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Bicycle ergometer test to obtain adequate skin temperature when measuring nerve conduction velocity.

Journal article
Authors Helena Sandén
Micael Edblom
Mats Hagberg
Gunnar B Wallin
Published in Clinical neurophysiology : official journal of the International Federation of Clinical Neurophysiology
Volume 116
Issue 1
Pages 25-7
ISSN 1388-2457
Publication year 2005
Published at Institute of Clinical Neurosciences
Institute of Internal Medicine, Dept of Medicine
Pages 25-7
Language en
Links dx.doi.org/10.1016/j.clinph.2004.07...
Keywords Adult, Aged, Exercise Test, methods, Female, Humans, Middle Aged, Neural Conduction, physiology, Skin Temperature, physiology
Subject categories Medical and Health Sciences

Abstract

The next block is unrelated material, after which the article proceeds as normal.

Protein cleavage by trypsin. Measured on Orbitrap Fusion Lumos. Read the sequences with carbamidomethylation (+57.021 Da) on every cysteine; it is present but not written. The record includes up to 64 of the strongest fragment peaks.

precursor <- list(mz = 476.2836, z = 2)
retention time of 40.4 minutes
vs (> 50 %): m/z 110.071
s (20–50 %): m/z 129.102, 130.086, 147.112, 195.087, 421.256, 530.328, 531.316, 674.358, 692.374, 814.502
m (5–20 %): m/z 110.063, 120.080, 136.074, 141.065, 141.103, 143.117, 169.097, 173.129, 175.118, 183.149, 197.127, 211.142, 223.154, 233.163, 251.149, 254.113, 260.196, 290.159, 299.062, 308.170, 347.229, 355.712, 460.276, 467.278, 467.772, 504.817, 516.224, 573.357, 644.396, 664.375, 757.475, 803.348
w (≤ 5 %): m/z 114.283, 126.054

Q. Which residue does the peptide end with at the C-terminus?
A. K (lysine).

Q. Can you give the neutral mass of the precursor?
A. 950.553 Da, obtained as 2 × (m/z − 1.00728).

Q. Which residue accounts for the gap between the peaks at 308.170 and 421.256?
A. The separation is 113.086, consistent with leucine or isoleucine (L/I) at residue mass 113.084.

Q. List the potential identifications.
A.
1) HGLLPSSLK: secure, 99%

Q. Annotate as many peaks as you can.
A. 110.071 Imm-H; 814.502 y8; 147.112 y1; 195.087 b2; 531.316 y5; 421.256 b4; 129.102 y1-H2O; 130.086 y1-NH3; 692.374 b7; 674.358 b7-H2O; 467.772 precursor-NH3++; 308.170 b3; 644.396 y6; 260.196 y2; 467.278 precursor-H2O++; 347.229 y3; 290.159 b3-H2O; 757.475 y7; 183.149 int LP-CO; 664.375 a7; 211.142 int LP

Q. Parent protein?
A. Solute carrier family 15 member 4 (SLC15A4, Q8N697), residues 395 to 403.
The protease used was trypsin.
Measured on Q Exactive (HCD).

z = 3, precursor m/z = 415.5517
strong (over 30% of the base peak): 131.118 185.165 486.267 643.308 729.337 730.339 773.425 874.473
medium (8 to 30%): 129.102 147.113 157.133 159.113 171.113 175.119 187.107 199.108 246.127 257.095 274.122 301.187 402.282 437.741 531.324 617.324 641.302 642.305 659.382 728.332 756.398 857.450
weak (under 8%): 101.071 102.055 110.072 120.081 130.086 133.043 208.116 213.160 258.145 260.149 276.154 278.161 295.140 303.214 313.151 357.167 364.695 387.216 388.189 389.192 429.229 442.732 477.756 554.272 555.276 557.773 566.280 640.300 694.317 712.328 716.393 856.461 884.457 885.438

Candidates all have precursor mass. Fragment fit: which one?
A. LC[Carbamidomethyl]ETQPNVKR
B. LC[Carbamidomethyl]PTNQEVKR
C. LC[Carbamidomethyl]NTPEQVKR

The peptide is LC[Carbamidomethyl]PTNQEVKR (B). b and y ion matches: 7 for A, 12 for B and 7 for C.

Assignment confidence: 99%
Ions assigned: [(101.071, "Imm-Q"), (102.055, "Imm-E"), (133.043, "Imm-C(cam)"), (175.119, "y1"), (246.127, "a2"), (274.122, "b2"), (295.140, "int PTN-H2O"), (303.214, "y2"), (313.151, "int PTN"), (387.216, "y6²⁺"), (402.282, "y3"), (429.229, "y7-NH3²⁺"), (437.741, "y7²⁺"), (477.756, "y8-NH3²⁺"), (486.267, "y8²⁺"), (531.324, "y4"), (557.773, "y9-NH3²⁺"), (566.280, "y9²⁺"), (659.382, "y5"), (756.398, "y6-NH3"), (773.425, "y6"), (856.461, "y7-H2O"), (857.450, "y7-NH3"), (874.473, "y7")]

OBJECTIVE: To achieve optimal diagnostic accuracy, measurements of nerve conduction velocity require standardised tissue temperatures. To warm an extremity to a desired temperature that remains constant during the measurement may be difficult, especially in subjects with low finger temperatures. The aim of this study was to investigate if a submaximal bicycle ergometer test before the examination would be a useful method of obtaining high and stable finger temperatures during nerve conduction studies in the hand. METHODS: 114 women aged 25-65 (median 44) performed a bicycle ergometer test on an electrically braked bicycle ergometer (Siemens-Elema) before they underwent a nerve conduction test. RESULTS: Before cycling, the mean finger temperature was 28.1 degrees C (range 20.5-35.4 degrees C) and 15 min after the test 35.1 degrees C (range 30.3-36.9 degrees C). The levels remained almost constant throughout the nerve conduction examination, which had a duration of approximately 25 min. CONCLUSIONS: A bicycle ergometer test proved to be a simple and effective method of raising hand temperature.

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